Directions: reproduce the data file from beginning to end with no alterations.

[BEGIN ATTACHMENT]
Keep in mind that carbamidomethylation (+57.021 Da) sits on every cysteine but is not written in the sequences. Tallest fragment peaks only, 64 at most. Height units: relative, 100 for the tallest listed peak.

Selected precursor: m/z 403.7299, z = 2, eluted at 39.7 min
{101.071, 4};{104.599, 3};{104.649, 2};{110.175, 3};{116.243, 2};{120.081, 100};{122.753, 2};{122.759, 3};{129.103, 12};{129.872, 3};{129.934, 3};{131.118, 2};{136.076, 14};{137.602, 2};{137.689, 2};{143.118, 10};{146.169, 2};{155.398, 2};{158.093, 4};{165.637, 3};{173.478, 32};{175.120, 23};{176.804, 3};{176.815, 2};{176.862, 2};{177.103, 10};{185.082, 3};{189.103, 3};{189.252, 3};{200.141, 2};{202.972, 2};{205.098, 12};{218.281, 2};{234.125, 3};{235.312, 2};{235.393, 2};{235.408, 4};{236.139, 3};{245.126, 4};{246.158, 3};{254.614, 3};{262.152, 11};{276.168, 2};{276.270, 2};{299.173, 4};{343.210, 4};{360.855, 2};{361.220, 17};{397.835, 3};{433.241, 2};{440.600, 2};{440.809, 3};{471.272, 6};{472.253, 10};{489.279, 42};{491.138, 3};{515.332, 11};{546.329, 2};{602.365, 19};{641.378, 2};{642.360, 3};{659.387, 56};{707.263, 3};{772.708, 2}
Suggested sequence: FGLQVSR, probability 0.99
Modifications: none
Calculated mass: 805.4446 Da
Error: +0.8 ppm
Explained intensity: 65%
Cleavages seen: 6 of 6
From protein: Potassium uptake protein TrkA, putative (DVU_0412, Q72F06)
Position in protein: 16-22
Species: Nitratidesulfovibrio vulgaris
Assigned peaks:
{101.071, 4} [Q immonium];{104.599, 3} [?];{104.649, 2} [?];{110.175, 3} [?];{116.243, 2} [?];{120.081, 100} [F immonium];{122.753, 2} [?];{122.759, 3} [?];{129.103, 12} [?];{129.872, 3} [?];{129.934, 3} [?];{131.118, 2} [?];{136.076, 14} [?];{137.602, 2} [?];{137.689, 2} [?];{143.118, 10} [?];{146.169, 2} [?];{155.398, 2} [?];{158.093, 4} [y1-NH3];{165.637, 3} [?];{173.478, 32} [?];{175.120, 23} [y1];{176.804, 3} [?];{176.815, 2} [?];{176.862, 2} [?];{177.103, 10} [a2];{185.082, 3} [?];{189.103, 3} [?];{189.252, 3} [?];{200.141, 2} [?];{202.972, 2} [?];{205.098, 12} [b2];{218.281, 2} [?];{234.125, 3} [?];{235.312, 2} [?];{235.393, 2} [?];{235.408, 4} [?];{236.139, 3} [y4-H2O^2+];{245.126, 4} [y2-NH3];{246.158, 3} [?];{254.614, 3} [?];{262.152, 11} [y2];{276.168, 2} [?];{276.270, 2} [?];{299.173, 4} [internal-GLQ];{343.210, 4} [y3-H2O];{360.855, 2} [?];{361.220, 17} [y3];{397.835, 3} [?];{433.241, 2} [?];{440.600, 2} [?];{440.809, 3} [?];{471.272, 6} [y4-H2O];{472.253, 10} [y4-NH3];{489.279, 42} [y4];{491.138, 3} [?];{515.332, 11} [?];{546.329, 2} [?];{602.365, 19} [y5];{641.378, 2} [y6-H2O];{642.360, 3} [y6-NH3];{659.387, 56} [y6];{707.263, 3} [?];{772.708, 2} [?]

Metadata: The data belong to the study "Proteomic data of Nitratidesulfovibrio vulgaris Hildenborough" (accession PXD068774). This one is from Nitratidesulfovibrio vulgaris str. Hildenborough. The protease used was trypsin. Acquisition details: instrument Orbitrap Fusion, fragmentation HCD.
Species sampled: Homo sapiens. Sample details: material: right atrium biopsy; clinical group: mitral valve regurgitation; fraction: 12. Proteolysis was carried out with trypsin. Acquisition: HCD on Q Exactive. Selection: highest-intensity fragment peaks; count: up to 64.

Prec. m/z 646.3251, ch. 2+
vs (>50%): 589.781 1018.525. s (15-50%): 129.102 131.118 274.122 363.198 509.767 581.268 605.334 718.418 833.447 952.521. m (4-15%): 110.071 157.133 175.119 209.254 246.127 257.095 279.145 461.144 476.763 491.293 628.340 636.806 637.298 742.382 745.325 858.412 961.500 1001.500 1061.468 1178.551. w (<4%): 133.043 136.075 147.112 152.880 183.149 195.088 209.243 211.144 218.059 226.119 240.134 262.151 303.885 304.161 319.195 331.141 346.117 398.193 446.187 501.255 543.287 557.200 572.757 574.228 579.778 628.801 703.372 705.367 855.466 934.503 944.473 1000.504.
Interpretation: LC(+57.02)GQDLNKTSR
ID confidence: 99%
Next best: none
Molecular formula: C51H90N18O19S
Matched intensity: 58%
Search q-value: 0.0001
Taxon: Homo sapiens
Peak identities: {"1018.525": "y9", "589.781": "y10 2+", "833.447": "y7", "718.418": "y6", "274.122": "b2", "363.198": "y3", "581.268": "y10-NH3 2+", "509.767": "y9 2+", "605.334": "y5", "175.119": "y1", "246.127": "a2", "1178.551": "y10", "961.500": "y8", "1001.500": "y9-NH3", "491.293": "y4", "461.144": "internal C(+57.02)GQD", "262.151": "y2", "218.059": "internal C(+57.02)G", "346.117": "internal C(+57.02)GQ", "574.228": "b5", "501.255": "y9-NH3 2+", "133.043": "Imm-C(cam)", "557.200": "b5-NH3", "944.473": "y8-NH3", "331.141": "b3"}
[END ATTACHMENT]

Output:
Keep in mind that carbamidomethylation (+57.021 Da) sits on every cysteine but is not written in the sequences. Tallest fragment peaks only, 64 at most. Height units: relative, 100 for the tallest listed peak.

Selected precursor: m/z 403.7299, z = 2, eluted at 39.7 min
{101.071, 4};{104.599, 3};{104.649, 2};{110.175, 3};{116.243, 2};{120.081, 100};{122.753, 2};{122.759, 3};{129.103, 12};{129.872, 3};{129.934, 3};{131.118, 2};{136.076, 14};{137.602, 2};{137.689, 2};{143.118, 10};{146.169, 2};{155.398, 2};{158.093, 4};{165.637, 3};{173.478, 32};{175.120, 23};{176.804, 3};{176.815, 2};{176.862, 2};{177.103, 10};{185.082, 3};{189.103, 3};{189.252, 3};{200.141, 2};{202.972, 2};{205.098, 12};{218.281, 2};{234.125, 3};{235.312, 2};{235.393, 2};{235.408, 4};{236.139, 3};{245.126, 4};{246.158, 3};{254.614, 3};{262.152, 11};{276.168, 2};{276.270, 2};{299.173, 4};{343.210, 4};{360.855, 2};{361.220, 17};{397.835, 3};{433.241, 2};{440.600, 2};{440.809, 3};{471.272, 6};{472.253, 10};{489.279, 42};{491.138, 3};{515.332, 11};{546.329, 2};{602.365, 19};{641.378, 2};{642.360, 3};{659.387, 56};{707.263, 3};{772.708, 2}
Suggested sequence: FGLQVSR, probability 0.99
Modifications: none
Calculated mass: 805.4446 Da
Error: +0.8 ppm
Explained intensity: 65%
Cleavages seen: 6 of 6
From protein: Potassium uptake protein TrkA, putative (DVU_0412, Q72F06)
Position in protein: 16-22
Species: Nitratidesulfovibrio vulgaris
Assigned peaks:
{101.071, 4} [Q immonium];{104.599, 3} [?];{104.649, 2} [?];{110.175, 3} [?];{116.243, 2} [?];{120.081, 100} [F immonium];{122.753, 2} [?];{122.759, 3} [?];{129.103, 12} [?];{129.872, 3} [?];{129.934, 3} [?];{131.118, 2} [?];{136.076, 14} [?];{137.602, 2} [?];{137.689, 2} [?];{143.118, 10} [?];{146.169, 2} [?];{155.398, 2} [?];{158.093, 4} [y1-NH3];{165.637, 3} [?];{173.478, 32} [?];{175.120, 23} [y1];{176.804, 3} [?];{176.815, 2} [?];{176.862, 2} [?];{177.103, 10} [a2];{185.082, 3} [?];{189.103, 3} [?];{189.252, 3} [?];{200.141, 2} [?];{202.972, 2} [?];{205.098, 12} [b2];{218.281, 2} [?];{234.125, 3} [?];{235.312, 2} [?];{235.393, 2} [?];{235.408, 4} [?];{236.139, 3} [y4-H2O^2+];{245.126, 4} [y2-NH3];{246.158, 3} [?];{254.614, 3} [?];{262.152, 11} [y2];{276.168, 2} [?];{276.270, 2} [?];{299.173, 4} [internal-GLQ];{343.210, 4} [y3-H2O];{360.855, 2} [?];{361.220, 17} [y3];{397.835, 3} [?];{433.241, 2} [?];{440.600, 2} [?];{440.809, 3} [?];{471.272, 6} [y4-H2O];{472.253, 10} [y4-NH3];{489.279, 42} [y4];{491.138, 3} [?];{515.332, 11} [?];{546.329, 2} [?];{602.365, 19} [y5];{641.378, 2} [y6-H2O];{642.360, 3} [y6-NH3];{659.387, 56} [y6];{707.263, 3} [?];{772.708, 2} [?]

Metadata: The data belong to the study "Proteomic data of Nitratidesulfovibrio vulgaris Hildenborough" (accession PXD068774). This one is from Nitratidesulfovibrio vulgaris str. Hildenborough. The protease used was trypsin. Acquisition details: instrument Orbitrap Fusion, fragmentation HCD.
Species sampled: Homo sapiens. Sample details: material: right atrium biopsy; clinical group: mitral valve regurgitation; fraction: 12. Proteolysis was carried out with trypsin. Acquisition: HCD on Q Exactive. Selection: highest-intensity fragment peaks; count: up to 64.

Prec. m/z 646.3251, ch. 2+
vs (>50%): 589.781 1018.525. s (15-50%): 129.102 131.118 274.122 363.198 509.767 581.268 605.334 718.418 833.447 952.521. m (4-15%): 110.071 157.133 175.119 209.254 246.127 257.095 279.145 461.144 476.763 491.293 628.340 636.806 637.298 742.382 745.325 858.412 961.500 1001.500 1061.468 1178.551. w (<4%): 133.043 136.075 147.112 152.880 183.149 195.088 209.243 211.144 218.059 226.119 240.134 262.151 303.885 304.161 319.195 331.141 346.117 398.193 446.187 501.255 543.287 557.200 572.757 574.228 579.778 628.801 703.372 705.367 855.466 934.503 944.473 1000.504.
Interpretation: LC(+57.02)GQDLNKTSR
ID confidence: 99%
Next best: none
Molecular formula: C51H90N18O19S
Matched intensity: 58%
Search q-value: 0.0001
Taxon: Homo sapiens
Peak identities: {"1018.525": "y9", "589.781": "y10 2+", "833.447": "y7", "718.418": "y6", "274.122": "b2", "363.198": "y3", "581.268": "y10-NH3 2+", "509.767": "y9 2+", "605.334": "y5", "175.119": "y1", "246.127": "a2", "1178.551": "y10", "961.500": "y8", "1001.500": "y9-NH3", "491.293": "y4", "461.144": "internal C(+57.02)GQD", "262.151": "y2", "218.059": "internal C(+57.02)G", "346.117": "internal C(+57.02)GQ", "574.228": "b5", "501.255": "y9-NH3 2+", "133.043": "Imm-C(cam)", "557.200": "b5-NH3", "944.473": "y8-NH3", "331.141": "b3"}